The shear flow can be considered for the two cells in the airfoil cross section. The shear flow will be due to the torque as well due to the bending moments. These are computed separately and summed up to obtain the net shear flow pattern for the wing cross section. Due to torque, A area of each cell Q shear flow due to the torque The maximum torque experienced at the root of the wing is 25338 Nm. Using GAMBIT software, the areas and perimeters of the cells in the airfoil formed by the spars and the skin are found to be, Cell1 A1 = 2.1783 m2 Cell2 A2= 10.5862 m2 Cell3 A3= 2.7528 m2 l1 = 4.45527 m, l2 = 1.6186 m, l3 = 5.6214 m, l4 = 5.5827 m, l5 = 1.4795 m, l6 = 4.092 m, l7 = 4.176 m . l1, l2 belong to cell1,l2, l3, l4, l5 belong to cell2, l5, l6 and l7 to cell3. l2 and l5 are the spars. The equations for the two cells involving shear flow of cell1 q1 and shear flow of cell2 q2 are
[
(
) [ [ ( ( ) )
( ) ( )] ( )] 88
( )]
The second, third and fourth equations are obtained from the condition that the cell twist is zero.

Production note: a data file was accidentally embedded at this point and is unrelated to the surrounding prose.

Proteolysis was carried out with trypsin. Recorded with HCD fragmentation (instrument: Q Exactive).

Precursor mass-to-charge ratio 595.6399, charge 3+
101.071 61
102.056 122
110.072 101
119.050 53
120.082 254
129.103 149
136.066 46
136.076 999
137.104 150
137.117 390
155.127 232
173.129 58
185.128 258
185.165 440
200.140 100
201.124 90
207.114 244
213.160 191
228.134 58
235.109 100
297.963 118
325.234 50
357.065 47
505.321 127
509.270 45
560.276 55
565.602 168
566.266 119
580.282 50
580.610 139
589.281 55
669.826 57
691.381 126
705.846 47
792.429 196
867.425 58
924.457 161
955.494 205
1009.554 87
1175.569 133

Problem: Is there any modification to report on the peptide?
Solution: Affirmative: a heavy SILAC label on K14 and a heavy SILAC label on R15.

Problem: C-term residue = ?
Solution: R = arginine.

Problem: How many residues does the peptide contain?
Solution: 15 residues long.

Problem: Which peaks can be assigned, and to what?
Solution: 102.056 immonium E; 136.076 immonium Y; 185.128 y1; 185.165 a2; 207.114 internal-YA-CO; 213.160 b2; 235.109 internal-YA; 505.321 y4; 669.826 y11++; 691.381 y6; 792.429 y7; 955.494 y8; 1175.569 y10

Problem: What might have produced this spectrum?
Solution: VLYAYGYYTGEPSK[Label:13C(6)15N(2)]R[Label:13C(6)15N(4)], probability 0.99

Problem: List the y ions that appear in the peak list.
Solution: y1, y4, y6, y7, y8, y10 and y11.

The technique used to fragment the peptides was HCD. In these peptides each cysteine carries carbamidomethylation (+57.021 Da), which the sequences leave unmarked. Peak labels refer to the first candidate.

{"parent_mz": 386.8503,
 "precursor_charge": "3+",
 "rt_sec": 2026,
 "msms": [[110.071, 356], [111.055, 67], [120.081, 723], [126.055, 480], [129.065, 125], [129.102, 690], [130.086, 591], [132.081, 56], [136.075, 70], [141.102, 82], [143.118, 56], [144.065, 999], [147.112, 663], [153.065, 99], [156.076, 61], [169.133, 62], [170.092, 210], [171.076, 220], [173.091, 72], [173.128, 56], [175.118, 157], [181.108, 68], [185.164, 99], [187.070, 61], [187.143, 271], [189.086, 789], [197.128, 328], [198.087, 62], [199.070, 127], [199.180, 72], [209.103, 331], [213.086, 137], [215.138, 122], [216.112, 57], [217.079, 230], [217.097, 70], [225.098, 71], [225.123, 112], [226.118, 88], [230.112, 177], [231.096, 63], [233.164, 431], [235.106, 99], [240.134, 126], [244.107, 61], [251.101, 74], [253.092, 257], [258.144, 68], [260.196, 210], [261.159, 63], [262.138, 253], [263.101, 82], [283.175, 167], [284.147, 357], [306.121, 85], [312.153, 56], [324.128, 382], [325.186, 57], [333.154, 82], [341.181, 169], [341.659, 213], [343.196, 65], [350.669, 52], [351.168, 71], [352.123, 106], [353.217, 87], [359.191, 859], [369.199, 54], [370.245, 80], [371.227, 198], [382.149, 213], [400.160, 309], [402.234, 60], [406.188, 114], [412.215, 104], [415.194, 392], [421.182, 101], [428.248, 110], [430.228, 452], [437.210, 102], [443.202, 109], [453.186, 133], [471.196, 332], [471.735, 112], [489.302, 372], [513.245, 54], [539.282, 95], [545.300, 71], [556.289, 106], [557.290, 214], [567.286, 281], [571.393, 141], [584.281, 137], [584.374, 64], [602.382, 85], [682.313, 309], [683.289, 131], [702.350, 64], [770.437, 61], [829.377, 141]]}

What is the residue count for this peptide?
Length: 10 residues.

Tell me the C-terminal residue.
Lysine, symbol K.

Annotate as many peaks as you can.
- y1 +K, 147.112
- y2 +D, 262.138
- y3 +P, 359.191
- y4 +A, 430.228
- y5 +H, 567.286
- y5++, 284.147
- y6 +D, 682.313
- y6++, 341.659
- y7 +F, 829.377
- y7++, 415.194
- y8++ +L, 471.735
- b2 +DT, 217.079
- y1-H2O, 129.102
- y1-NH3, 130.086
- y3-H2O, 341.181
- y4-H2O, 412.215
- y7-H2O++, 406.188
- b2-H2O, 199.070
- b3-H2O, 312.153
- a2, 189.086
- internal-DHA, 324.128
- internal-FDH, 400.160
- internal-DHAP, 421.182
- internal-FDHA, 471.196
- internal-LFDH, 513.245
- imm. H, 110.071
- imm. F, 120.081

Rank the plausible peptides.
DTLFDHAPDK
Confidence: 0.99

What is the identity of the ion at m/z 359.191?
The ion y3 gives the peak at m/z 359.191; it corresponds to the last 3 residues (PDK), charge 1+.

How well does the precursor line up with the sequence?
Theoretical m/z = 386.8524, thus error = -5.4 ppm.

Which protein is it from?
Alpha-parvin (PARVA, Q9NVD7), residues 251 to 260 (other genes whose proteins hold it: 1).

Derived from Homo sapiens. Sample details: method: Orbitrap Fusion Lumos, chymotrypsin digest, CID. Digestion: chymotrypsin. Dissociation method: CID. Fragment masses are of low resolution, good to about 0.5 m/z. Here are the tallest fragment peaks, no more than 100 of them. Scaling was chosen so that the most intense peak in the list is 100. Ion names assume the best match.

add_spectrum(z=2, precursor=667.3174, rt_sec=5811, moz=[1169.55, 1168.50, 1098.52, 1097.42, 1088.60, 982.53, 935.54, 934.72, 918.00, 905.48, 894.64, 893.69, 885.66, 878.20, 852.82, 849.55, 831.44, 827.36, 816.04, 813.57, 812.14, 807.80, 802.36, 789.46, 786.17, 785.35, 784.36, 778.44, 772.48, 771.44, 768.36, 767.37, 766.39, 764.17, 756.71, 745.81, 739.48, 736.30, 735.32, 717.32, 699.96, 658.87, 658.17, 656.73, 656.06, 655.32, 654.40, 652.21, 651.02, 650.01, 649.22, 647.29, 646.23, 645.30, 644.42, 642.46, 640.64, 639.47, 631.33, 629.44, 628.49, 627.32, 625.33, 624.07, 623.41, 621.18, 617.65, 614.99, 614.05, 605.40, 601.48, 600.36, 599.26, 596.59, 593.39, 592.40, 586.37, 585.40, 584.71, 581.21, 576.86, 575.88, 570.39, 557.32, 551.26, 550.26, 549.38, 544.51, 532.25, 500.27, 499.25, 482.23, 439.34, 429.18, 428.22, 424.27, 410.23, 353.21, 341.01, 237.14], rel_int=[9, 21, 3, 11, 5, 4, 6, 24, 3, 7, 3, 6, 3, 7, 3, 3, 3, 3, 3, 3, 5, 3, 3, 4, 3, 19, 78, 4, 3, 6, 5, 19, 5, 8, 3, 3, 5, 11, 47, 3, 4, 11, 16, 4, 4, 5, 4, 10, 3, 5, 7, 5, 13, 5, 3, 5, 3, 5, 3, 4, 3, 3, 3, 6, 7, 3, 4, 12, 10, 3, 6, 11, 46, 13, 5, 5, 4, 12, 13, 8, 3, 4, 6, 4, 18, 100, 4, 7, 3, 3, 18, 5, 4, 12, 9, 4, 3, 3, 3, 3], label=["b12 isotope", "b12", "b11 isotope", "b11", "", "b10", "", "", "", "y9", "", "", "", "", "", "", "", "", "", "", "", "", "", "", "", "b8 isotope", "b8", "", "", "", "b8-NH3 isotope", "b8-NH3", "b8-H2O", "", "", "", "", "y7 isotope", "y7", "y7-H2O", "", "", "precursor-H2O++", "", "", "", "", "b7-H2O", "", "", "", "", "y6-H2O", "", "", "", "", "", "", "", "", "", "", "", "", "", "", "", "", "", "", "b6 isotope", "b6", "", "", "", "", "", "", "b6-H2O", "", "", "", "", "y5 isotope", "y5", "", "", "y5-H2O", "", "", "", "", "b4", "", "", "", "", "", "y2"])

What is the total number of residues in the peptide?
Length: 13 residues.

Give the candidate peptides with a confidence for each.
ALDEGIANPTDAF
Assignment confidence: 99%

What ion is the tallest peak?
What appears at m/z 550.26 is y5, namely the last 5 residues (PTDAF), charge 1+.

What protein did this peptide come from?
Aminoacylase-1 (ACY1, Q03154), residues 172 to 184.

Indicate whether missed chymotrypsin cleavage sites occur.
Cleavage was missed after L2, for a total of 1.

Solving these equations, we get shear flow values due to torque alone.
The shear flow due to bending is given by the formula, * + * +
Vx = 1012394.13 N (shear force due to chordwise forces) Vy = 17480623.2 N (shear force due to normal forces)
89
Spar F_U_1 F_U_2 F_L_1 F_L_2 R_U_1 R_U_2 R_L_1 R_L_2 Sum
q Ixy Iyy Ixx y_c x_c y bar x_bar A*y A*x Area 1.20998E+11 5.70659E+11 2.58137E+11 1485868 808.058 1775.38 808.058 1702.52 179935.396 306343610.4 145398236.2 2.7965E+11 1.80122E+11 1964438 1.20998E+11 808.058 1238.82 808.058 2239.08 179935.396 402889746.5 145398236.2 87527120181 421804.49 17015324658 5.70659E+11 273.99 1775.38 273.99 1702.52 179935.396 306343610.4 49300499.2 61074444357 555765.26 2.7965E+11 17015324658 273.99 1238.82 273.99 2239.08 179935.396 402889746.5 49300499.2 4.52912E+11 607569.23 88696143051 2.38684E+12 723.243 3807.23 723.243 7285.13 1198278353 118961011.2 164482.769 5.12469E+11 549369.11 88696143051 3.05509E+12 723.243 4307.87 723.243 7785.77 1280625007 118961011.2 164482.769 13406073270 2.38684E+12 1.60076E+11 265631.1 7285.13 255.621 3807.23 255.621 1198278353 42045249.8 164482.769 233830 13406073270 3.05509E+12 1.81125E+11 7785.77 255.621 4307.87 255.621 1280625007 42045249.8 164482.769 3.34521E+11 4.8023E+11 1.25845E+13 6376273434 346026996.8 1377672.66
Figure 73: Shear flow in spars
90
A*y 1702.52 1702.52 808.058 1775.38 808.058 273.99 1775.38 273.99 x_bar y bar x_c y_c Ixx 145398236.2 49300499.2 118961011.2 42045249.8 173013498.4 7785.77 7785.77 2239.08 2239.08 7285.13 7285.13 808.058 273.99 723.243 255.621 1238.82 808.058 1238.82 273.99 3807.23 723.243 3807.23 255.621 723.243 4307.87 723.243 255.621 4307.87 255.621